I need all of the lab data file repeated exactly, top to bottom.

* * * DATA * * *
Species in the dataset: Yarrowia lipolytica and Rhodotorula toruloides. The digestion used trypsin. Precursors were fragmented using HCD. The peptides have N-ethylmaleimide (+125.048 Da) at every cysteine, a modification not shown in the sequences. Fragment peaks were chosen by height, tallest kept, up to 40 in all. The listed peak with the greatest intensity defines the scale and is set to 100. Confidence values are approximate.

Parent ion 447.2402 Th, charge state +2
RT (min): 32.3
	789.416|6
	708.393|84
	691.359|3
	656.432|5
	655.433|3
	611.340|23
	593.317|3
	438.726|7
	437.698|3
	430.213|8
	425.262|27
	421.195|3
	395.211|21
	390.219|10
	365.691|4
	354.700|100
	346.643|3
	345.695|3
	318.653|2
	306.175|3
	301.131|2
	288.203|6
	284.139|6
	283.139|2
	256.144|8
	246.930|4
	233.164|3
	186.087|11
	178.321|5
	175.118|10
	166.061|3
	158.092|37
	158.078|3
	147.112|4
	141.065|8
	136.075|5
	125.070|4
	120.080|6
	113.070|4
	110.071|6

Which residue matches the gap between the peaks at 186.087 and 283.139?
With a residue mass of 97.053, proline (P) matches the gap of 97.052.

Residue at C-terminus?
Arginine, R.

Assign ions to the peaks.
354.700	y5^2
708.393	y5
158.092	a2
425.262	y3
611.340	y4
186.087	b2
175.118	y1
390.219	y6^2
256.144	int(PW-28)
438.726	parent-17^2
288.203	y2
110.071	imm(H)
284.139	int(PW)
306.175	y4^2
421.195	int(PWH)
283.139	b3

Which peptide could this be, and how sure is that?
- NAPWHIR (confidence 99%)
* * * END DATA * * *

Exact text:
Species in the dataset: Yarrowia lipolytica and Rhodotorula toruloides. The digestion used trypsin. Precursors were fragmented using HCD. The peptides have N-ethylmaleimide (+125.048 Da) at every cysteine, a modification not shown in the sequences. Fragment peaks were chosen by height, tallest kept, up to 40 in all. The listed peak with the greatest intensity defines the scale and is set to 100. Confidence values are approximate.

Parent ion 447.2402 Th, charge state +2
RT (min): 32.3
	789.416|6
	708.393|84
	691.359|3
	656.432|5
	655.433|3
	611.340|23
	593.317|3
	438.726|7
	437.698|3
	430.213|8
	425.262|27
	421.195|3
	395.211|21
	390.219|10
	365.691|4
	354.700|100
	346.643|3
	345.695|3
	318.653|2
	306.175|3
	301.131|2
	288.203|6
	284.139|6
	283.139|2
	256.144|8
	246.930|4
	233.164|3
	186.087|11
	178.321|5
	175.118|10
	166.061|3
	158.092|37
	158.078|3
	147.112|4
	141.065|8
	136.075|5
	125.070|4
	120.080|6
	113.070|4
	110.071|6

Which residue matches the gap between the peaks at 186.087 and 283.139?
With a residue mass of 97.053, proline (P) matches the gap of 97.052.

Residue at C-terminus?
Arginine, R.

Assign ions to the peaks.
354.700	y5^2
708.393	y5
158.092	a2
425.262	y3
611.340	y4
186.087	b2
175.118	y1
390.219	y6^2
256.144	int(PW-28)
438.726	parent-17^2
288.203	y2
110.071	imm(H)
284.139	int(PW)
306.175	y4^2
421.195	int(PWH)
283.139	b3

Which peptide could this be, and how sure is that?
- NAPWHIR (confidence 99%)